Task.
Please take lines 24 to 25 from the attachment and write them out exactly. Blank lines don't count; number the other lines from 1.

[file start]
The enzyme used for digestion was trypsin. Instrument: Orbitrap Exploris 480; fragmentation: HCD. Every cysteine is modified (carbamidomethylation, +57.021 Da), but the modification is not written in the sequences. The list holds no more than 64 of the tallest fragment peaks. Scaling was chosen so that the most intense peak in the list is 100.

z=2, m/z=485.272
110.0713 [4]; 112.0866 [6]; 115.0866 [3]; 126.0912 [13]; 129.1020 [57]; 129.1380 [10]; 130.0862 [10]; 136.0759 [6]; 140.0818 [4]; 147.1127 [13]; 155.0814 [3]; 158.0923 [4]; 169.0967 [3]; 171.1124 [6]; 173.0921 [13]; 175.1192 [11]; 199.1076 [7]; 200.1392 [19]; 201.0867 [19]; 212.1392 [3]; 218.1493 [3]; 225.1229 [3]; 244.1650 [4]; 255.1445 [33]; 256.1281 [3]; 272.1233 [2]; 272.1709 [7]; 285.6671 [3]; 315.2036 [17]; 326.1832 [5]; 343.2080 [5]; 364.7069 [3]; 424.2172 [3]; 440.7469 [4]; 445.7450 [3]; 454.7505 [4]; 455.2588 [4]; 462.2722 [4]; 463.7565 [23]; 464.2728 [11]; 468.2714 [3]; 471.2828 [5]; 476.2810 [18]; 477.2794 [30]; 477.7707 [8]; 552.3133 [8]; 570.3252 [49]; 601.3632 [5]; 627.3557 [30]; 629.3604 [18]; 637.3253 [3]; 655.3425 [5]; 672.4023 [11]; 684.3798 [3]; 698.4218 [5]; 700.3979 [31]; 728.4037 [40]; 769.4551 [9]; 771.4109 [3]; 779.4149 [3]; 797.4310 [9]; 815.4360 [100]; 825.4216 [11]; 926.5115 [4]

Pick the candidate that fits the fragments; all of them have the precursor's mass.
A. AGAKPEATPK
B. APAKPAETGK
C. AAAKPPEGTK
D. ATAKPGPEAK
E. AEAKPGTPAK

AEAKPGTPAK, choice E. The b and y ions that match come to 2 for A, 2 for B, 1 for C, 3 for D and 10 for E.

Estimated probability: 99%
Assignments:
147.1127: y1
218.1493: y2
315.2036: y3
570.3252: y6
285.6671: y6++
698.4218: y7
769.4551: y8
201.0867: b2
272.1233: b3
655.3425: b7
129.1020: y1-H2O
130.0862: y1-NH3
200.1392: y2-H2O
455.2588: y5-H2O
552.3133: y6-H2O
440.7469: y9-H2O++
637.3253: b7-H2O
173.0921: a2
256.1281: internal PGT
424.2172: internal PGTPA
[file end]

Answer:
130.0862: y1-NH3
200.1392: y2-H2O